On Working On A Tan, Brad describes a girl soaking in the sun, doing exactly what the title says. Meanwhile, the boys are at the gym working out, wanting to go to the beach just because she’s there working on a tan, with everyone’s tongues hanging out but she doesn’t give a damn.

Love Her Like She’s Leaving is another ballad, featuring Don Henley, that starts with a couple’s wedding and how he’ll never forget how the bride’s uncle told him to “love her like she’s leaving, like it’s all gonna end if he don’t”. Definitely another album highlight, an absolutely brilliant song.

One Of Those Lives is the story of one of those days where you think everything’s going wrong: you rush out and there’s traffic, get chewed by the boss. And then you receive a phone call that your friend’s little boy had a cancer relapse only realizing that while you had one of those days, the boy has had one of those lives. If you don’t feel compassion when you hear this, you need to listen again. An amazing ballad.

On Toothbrush, Brad paints a family portrait that all starts with a toothbrush: it all starts with a toothbursh, a splash of after-shave before leaving for a first date… long kiss goodnight… ultimately leading to a marriage and some kids. Brad sings that everything starts as a little thing, needing room to grow. It all starts with a toothbrush.

Be The Lake is the dirty joke song Brad loves to have on every album. On his previous album, American Saturday Night, it was Water (Daytona beach on spring break/ Eighteen girls up on stage/ White t-shirts about to sprayed with water). On Be The Lake, the girl is swimming and Brad is wishing he could be the lake that she’s swimming in.

Eastwood is a song featuring the directing/acting legend Clint Eastwood. It starts off by Brad’s little boy asking: “hey, what about western?” to which Clint replies: “You want western? Well, this is western!” before pure western music, taken out of a cowboy movie, starts playing. Eastwood is mostly an instrumental track, with Brad, a very strong guitarist, bringing it while Clint Eastwood whistles in the background. It ends by Brad telling Clint: “good job,” the latter replying: “thanks Brad, now I’ve tried everything.”

New Favorite Memory is about a couple going through many scenarios, each time ending with the man telling the woman to stop so he could let it sink it, his favorite memory of her. It is a ballad about a tender love that holds nothing back.

Don’t Drink The Water is a conversation between two guys (the other one being country star Blake Shelton) about going down to Mexico for a vacation. They have some sweet ladies that are more than glad to meet you – but don’t dare to drink the water there.

I Do Now is a song about a man regretting the mistakes he did with his wife. How he’d give anything to go back in time somehow so he wouldn’t break her heart and the vows he made to her and tell her, right in the moment he said I do, that “I do now”.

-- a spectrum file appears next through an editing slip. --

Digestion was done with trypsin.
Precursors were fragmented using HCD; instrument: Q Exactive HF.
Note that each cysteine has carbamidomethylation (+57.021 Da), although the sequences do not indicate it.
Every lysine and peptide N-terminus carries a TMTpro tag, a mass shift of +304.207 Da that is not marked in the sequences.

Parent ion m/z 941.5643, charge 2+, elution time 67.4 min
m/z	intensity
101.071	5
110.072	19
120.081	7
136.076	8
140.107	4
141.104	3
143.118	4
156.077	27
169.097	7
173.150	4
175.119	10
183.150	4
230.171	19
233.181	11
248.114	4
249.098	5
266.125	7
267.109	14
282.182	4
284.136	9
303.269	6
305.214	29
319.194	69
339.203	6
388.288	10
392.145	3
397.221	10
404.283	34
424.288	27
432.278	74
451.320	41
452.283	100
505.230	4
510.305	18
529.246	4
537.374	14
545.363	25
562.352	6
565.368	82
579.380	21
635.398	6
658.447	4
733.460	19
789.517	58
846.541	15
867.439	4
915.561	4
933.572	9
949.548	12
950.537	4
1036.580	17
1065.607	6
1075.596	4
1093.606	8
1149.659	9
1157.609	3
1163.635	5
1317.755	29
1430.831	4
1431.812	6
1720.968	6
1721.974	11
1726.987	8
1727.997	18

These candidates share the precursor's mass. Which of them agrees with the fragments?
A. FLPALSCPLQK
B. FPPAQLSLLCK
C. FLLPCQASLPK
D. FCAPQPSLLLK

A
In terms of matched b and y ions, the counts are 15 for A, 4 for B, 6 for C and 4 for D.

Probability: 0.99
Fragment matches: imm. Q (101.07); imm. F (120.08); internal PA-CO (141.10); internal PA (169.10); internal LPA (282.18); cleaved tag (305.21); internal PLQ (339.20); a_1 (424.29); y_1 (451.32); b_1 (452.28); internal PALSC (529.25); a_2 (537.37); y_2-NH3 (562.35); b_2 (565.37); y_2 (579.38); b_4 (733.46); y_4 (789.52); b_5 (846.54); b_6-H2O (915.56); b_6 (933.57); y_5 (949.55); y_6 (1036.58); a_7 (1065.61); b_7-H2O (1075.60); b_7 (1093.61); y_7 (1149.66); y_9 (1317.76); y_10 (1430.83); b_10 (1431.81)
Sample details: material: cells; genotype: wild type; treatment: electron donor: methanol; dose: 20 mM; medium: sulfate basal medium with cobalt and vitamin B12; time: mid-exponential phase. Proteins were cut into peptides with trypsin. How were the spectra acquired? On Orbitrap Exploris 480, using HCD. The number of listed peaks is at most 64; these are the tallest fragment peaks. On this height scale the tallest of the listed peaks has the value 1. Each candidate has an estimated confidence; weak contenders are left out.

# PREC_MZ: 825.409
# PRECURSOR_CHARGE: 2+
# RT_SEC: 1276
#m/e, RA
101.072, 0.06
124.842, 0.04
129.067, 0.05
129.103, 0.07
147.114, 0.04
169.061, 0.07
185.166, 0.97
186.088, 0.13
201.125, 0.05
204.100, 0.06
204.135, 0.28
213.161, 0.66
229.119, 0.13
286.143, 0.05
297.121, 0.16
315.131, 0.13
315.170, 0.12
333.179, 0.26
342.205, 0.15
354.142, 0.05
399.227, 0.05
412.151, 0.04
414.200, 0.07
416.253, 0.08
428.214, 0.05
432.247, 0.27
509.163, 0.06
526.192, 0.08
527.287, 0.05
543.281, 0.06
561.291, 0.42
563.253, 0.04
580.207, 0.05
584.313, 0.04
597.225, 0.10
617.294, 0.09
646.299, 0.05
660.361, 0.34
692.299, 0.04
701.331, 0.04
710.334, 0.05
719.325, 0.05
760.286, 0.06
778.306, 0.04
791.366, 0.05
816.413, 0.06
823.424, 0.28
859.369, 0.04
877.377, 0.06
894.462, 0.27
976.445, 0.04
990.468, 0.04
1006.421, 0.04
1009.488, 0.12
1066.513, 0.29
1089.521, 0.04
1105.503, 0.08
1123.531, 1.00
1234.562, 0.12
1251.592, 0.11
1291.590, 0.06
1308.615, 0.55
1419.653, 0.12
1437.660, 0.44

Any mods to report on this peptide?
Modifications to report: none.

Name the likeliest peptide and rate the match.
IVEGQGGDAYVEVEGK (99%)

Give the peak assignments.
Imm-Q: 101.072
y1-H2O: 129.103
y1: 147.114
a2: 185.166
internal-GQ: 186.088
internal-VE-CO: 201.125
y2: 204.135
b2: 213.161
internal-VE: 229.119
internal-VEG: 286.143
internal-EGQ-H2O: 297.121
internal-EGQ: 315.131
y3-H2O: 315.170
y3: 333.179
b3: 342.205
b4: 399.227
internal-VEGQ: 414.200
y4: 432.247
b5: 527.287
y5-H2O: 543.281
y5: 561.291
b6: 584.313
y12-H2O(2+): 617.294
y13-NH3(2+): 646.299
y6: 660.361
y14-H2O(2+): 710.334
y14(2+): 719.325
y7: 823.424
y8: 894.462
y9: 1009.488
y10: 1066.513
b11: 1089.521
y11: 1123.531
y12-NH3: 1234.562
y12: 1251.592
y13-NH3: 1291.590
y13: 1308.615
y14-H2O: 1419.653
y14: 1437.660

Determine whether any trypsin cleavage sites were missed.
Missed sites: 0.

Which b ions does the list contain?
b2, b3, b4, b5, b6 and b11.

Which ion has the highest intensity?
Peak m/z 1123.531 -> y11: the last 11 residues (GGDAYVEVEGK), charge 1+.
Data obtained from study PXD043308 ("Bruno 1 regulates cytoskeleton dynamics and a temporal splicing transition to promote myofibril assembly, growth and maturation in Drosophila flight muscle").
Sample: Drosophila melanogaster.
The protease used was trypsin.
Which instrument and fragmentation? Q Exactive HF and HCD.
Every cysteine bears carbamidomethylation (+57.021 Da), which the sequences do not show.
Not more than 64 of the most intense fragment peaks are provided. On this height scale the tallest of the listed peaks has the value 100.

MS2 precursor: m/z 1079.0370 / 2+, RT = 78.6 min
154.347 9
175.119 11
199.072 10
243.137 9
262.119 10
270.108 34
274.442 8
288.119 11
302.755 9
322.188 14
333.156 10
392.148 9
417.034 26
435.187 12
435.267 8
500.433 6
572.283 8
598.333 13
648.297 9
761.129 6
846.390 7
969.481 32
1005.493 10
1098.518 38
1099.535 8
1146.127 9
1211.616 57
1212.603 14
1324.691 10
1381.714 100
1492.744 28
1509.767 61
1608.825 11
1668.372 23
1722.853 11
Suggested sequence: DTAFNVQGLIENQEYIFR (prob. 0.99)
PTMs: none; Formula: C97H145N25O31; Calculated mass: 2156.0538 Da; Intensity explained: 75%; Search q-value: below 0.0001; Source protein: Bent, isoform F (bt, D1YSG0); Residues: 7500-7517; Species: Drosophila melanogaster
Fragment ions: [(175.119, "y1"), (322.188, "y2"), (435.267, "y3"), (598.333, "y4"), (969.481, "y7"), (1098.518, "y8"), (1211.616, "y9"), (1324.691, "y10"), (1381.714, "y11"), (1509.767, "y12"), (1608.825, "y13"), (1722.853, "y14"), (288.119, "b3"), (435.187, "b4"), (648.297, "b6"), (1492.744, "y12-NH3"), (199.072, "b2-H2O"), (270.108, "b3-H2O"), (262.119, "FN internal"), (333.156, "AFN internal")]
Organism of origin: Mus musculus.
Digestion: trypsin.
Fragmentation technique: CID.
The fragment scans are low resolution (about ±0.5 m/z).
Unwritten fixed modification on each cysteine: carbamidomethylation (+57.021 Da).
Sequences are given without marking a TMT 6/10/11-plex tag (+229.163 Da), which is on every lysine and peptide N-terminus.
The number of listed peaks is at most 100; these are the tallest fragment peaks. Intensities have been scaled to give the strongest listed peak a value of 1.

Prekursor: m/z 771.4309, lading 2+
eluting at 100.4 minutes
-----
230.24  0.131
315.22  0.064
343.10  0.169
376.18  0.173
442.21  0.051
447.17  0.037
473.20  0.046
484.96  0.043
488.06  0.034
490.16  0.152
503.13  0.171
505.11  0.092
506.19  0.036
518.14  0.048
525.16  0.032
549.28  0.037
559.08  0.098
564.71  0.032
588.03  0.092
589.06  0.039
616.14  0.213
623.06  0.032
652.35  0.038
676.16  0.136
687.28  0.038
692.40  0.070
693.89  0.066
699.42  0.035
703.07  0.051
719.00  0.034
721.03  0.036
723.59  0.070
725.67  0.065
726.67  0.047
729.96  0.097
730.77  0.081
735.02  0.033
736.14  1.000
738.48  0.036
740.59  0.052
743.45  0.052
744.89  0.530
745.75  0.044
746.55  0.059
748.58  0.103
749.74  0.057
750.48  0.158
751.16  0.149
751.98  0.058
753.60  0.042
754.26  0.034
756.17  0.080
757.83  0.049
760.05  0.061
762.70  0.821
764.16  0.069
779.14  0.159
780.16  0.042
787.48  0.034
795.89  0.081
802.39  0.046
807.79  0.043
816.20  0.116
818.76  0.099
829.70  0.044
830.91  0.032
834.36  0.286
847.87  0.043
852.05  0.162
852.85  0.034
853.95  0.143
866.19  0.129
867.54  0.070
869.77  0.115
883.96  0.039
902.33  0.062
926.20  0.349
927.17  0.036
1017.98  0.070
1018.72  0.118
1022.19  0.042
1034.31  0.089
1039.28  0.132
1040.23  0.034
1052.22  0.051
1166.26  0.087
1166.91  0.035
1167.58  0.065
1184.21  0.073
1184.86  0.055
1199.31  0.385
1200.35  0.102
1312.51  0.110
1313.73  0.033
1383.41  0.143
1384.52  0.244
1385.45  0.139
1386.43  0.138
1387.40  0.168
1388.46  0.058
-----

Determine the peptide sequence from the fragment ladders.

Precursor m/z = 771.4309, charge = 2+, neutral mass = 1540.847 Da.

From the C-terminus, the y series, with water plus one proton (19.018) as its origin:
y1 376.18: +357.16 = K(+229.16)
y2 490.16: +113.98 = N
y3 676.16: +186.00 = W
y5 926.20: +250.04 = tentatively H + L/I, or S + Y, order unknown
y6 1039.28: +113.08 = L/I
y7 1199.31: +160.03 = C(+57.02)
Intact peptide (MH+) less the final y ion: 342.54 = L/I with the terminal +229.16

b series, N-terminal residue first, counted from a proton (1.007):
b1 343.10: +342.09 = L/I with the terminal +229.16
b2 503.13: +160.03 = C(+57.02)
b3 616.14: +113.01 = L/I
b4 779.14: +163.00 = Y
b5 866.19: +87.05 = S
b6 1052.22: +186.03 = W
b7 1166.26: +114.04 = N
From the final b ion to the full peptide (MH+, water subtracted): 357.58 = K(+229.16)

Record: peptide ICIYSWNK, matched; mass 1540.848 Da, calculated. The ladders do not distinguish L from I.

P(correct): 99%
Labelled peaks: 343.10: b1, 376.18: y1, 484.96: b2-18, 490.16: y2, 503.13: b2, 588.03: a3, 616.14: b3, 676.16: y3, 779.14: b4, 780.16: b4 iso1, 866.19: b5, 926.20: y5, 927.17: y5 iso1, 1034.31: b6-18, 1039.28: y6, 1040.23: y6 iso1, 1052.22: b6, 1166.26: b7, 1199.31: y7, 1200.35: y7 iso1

The last song on the album, Life’s Railway To Heaven, is more on the Christian-side of things where Brad, along with Sheryl Crow and Carl Jackson sing, to a prominent banjo and fiddle background, “blessed the savior that will guide us till we reach that blissful shore, where the angels wait to join us in God’s praise forevermore”.

Brad Paisley, one of country music’s superstars, has the bar set very high for him whenever he wants to release anything. And he hits the bar and more with his eighth album, This Is Country Music. The album serves as a book, each song being a chapter. It’s very cohesive and entertaining. Some said the album could do without a few tracks. But when you look at the collective work that this album presents, you can’t but feel that is is complete as is. How so? When you listen to the album’s first single, many themes are brought up, saying that country music tackles all of these issues. The album serves as a way to tackle the issues that the first single presents. Many have said it is not Brad’s best single – and I agree. But it serves its purpose of being introductory to an album that shows what is country music.

What’s great about this album is that it is real without being pretentious. It doesn’t set out to be the best album ever made, even for Brad’s fans, and it doesn’t include songs that you need to over-analyze to understand. It’s an album about life, freedom, marriage, love, as simple as it may be.

Brad’s fans will love this. Those who are apprehensive will find themselves tapping their toes to some of the songs but everyone will find a song to which they can relate because, at the end of the day, this is country music and it tells the story of your life.

Hereafter – Movie Review

Hereafter - Movie poster

Hereafter is a Clint Eastwood movie that doesn’t pretend to be something it is not. It doesn’t lead you in the pretense of it being a deep philosophical movie about our existence and what comes after we stop existing on Earth, etc.

The opening scene of the movie is movie-making at its best. If you’re not hooked on this when the first scene ends, then you must rewatch it.

The movie follows the lives of three characters. Cecile De France portrays Mary Lelay, a French journalist, had a close call with death while on a trip and is still haunted by what she went through. Marcus, a British teenager, loses his identical twin brother. George Lonegan (Matt Damon) doesn’t see dead people, but he can communicate with them, much to his discomfort. It’s a “gift” he decides not to use anymore, but eventually he comes to learn that you can’t escape it. Why? because everyone seeks answers.